Pilate longed to deliver Jesus. But he saw that he could not do this, and yet retain his own position and honor. Rather than lose his worldly power, he chose to sacrifice an innocent life. How many, to escape loss or suffering, in like manner sacrifice principle. Conscience and duty point one way, and self-interest points another. The current sets strongly in the wrong direction, and he who compromises with evil is swept away into the thick darkness of guilt.
Pilate yielded to the demands of the mob. Rather than risk losing his position, he delivered Jesus up to be crucified. But in spite of his precautions, the very thing he dreaded afterward came upon him. His honors were stripped from him, he was cast down from his high office, and, stung by remorse and wounded pride, not long after the crucifixion he ended his own life. So all who compromise with sin will gain only sorrow and ruin. “There is a way which seemeth right unto a man, but the end thereof are the ways of death.” Proverbs 14:12.
When Pilate declared himself innocent of the blood of Christ, Caiaphas answered defiantly, “His blood be on us, and on our children.” The awful words were taken up by the priests and rulers, and echoed by the crowd in an inhuman roar of voices. The whole multitude answered and said, “His blood be on us, and on our children.”
The people of Israel had made their choice. Pointing to Jesus they had said, “Not this man, but Barabbas.” Barabbas, the robber and murderer, was the representative of Satan. Christ was the representative of God. Christ had been rejected; Barabbas had been chosen. Barabbas they were to have. In making this choice they accepted him who from the beginning was a liar and a murderer. Satan was their leader. As a nation they would act out his dictation. His works they would do. His rule they must endure. That people who chose Barabbas in the place of Christ were to feel the cruelty of Barabbas as long as time should last.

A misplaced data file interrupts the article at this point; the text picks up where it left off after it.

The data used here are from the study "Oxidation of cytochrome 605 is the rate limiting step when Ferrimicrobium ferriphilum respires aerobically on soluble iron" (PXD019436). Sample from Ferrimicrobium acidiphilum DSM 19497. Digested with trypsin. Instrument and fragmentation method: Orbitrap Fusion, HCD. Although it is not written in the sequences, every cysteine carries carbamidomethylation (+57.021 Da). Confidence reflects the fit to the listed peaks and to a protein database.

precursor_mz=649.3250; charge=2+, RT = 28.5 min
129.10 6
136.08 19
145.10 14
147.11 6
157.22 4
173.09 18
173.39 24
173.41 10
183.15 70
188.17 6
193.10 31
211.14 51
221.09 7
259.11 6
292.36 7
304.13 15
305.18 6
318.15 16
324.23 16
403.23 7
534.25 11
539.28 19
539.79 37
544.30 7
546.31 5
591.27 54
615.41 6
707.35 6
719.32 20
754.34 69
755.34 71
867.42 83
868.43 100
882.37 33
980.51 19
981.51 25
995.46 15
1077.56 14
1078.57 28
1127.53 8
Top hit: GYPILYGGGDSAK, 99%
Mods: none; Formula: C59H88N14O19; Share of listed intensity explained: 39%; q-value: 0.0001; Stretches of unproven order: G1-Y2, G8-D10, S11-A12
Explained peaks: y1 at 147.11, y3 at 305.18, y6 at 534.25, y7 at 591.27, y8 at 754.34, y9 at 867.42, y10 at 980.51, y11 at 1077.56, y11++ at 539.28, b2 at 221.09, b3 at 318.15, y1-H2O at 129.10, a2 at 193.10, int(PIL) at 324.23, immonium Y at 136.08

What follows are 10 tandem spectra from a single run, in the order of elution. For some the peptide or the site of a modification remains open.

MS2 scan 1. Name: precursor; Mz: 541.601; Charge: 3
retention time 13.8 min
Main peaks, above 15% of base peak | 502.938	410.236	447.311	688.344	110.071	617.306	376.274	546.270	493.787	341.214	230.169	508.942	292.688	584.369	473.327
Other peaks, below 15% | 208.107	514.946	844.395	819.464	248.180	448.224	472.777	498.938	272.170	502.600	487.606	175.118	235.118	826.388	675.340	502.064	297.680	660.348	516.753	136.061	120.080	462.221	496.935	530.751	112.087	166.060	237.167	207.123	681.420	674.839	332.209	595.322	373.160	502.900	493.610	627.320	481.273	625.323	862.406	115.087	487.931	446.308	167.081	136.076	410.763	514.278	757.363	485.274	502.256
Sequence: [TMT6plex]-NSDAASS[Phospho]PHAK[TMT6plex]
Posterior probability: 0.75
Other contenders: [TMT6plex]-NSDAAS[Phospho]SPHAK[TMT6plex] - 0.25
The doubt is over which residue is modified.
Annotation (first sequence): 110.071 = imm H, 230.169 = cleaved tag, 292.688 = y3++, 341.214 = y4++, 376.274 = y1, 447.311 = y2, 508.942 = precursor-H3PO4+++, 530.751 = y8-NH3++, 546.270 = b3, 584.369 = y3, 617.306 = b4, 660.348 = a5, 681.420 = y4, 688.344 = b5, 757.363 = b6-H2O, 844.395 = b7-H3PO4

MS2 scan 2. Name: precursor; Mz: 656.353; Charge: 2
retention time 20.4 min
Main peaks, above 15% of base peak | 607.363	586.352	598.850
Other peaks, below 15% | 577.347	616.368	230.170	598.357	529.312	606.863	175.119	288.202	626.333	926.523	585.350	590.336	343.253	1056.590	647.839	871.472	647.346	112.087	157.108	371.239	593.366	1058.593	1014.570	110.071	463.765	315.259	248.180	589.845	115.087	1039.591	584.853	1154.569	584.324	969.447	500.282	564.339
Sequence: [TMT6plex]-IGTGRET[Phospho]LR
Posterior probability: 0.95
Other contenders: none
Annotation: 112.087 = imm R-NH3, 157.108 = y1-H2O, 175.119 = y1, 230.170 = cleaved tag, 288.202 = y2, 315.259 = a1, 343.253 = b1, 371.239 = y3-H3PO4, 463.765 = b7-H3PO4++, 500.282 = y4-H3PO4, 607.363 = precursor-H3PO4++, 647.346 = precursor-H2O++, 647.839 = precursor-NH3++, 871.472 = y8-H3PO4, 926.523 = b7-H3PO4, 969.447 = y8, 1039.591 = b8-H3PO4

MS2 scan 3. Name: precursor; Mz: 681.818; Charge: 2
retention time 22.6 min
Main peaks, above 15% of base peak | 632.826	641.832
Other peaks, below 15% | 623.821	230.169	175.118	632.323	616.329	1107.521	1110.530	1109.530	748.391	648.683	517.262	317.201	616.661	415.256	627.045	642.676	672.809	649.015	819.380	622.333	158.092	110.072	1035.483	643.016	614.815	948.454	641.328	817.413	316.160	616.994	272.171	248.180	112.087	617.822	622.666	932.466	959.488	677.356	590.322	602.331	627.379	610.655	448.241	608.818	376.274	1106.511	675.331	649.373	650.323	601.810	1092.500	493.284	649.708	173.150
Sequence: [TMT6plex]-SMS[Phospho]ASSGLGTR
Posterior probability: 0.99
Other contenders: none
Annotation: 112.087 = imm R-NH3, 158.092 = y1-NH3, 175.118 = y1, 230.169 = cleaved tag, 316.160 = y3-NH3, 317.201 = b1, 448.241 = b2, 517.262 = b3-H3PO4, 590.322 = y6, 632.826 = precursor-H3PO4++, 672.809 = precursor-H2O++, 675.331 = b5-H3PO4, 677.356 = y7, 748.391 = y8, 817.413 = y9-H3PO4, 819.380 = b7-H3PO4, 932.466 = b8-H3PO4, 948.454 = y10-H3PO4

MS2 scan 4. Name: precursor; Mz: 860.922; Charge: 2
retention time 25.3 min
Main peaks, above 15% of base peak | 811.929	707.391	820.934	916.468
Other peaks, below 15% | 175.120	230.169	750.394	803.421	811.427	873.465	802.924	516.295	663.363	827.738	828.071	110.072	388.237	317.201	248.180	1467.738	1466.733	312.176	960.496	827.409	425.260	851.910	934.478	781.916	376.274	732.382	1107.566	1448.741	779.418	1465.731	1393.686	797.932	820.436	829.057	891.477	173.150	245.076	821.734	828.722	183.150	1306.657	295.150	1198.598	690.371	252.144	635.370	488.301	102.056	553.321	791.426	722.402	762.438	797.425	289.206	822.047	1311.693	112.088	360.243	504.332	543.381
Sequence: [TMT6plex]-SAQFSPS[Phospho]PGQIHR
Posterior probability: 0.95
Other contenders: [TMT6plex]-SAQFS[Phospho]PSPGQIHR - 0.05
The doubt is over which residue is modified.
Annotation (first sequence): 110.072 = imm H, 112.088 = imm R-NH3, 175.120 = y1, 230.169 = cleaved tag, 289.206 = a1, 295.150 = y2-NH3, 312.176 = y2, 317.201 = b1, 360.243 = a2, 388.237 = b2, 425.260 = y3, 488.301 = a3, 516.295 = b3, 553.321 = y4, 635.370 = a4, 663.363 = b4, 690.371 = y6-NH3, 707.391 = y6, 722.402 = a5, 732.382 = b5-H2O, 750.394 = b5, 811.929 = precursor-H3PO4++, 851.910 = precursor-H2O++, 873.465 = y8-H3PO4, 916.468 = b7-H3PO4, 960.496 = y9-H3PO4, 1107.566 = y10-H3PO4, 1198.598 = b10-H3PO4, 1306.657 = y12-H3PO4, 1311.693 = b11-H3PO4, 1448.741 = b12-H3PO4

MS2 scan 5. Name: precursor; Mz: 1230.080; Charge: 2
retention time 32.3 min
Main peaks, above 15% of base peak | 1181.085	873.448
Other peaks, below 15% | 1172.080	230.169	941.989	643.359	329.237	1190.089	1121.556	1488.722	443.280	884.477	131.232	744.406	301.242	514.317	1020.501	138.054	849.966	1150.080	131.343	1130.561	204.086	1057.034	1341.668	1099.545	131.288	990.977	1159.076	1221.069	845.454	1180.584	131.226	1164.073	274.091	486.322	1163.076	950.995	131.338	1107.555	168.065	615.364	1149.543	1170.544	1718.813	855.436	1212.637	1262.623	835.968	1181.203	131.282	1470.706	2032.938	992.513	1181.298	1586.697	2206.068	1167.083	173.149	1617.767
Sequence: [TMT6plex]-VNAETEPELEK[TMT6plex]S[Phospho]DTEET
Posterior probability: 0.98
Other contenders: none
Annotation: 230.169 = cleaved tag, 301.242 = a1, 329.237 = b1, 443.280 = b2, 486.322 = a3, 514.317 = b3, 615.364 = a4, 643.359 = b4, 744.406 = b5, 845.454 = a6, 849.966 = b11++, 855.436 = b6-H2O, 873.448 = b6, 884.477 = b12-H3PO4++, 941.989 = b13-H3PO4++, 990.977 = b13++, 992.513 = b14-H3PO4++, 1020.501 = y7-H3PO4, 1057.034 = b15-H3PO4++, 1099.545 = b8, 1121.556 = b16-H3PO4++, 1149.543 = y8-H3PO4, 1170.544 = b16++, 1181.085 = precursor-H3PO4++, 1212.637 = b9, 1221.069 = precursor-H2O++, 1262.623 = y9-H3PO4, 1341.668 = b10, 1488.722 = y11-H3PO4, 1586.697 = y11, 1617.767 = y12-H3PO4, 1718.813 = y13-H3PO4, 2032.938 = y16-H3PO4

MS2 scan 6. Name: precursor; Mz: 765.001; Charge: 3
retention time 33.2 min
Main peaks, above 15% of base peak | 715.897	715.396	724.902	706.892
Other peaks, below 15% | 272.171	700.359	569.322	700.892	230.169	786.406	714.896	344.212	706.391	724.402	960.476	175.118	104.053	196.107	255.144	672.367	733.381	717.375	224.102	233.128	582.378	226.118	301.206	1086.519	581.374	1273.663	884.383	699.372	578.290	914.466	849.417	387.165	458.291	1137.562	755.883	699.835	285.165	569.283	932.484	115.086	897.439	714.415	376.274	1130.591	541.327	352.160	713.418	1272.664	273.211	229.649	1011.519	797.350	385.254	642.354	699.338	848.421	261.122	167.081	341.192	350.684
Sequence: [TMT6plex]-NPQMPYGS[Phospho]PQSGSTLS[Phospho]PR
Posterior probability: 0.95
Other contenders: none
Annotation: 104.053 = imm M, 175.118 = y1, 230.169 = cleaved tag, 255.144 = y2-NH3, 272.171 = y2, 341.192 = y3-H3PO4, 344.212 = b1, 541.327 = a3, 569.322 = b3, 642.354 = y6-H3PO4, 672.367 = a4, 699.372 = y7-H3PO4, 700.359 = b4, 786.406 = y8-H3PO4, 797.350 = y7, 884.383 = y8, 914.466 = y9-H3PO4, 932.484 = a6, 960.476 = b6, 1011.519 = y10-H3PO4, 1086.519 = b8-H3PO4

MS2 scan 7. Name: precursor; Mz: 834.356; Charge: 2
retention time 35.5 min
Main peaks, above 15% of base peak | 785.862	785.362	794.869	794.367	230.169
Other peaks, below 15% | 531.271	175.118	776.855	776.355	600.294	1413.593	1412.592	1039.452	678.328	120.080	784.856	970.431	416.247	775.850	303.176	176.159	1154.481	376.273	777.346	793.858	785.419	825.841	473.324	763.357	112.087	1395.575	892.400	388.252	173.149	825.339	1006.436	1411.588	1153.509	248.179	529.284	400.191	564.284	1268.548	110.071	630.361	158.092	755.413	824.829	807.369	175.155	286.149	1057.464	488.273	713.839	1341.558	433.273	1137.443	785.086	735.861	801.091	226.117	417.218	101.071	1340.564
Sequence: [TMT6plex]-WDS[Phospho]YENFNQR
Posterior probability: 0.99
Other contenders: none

Looking upon the smitten Lamb of God, the Jews had cried, “His blood be on us, and on our children.” That awful cry ascended to the throne of God. That sentence, pronounced upon themselves, was written in heaven. That prayer was heard. The blood of the Son of God was upon their children and their children’s children, a perpetual curse.
Terribly was it realized in the destruction of Jerusalem. Terribly has it been manifested in the condition of the Jewish nation for eighteen hundred years,—a branch severed from the vine, a dead, fruitless branch, to be gathered up and burned. From land to land throughout the world, from century to century, dead, dead in trespasses and sins!
Terribly will that prayer be fulfilled in the great judgment day. When Christ shall come to the earth again, not as a prisoner surrounded by a rabble will men see Him. They will see Him then as heaven’s King. Christ will come in His own glory, in the glory of His Father, and the glory of the holy angels. Ten thousand times ten thousand, and thousands of thousands of angels, the beautiful and triumphant sons of God, possessing surpassing loveliness and glory, will escort Him on His way. Then shall He sit upon the throne of His glory, and before Him shall be gathered all nations. Then every eye shall see Him, and they also that pierced Him. In the place of a crown of thorns, He will wear a crown of glory,—a crown within a crown. In place of that old purple kingly robe, He will be clothed in raiment of whitest white, “so as no fuller on earth can white them.” Mark 9:3. And on His vesture and on His thigh a name will be written, “King of kings, and Lord of lords.” Revelation 19:16. Those who mocked and smote Him will be there. The priests and rulers will behold again the scene in the judgment hall. Every circumstance will appear before them, as if written in letters of fire. Then those who prayed, “His blood be on us, and on our children,” will receive the answer to their prayer. Then the whole world will know and understand. They will realize who and what they, poor, feeble, finite beings, have been warring against. In awful agony and horror they will cry to the mountains and rocks, “Fall on us, and hide us from the face of Him that sitteth on the throne, and from the wrath of the Lamb: for the great day of His wrath is come; and who shall be able to stand?” Revelation 6:16, 17.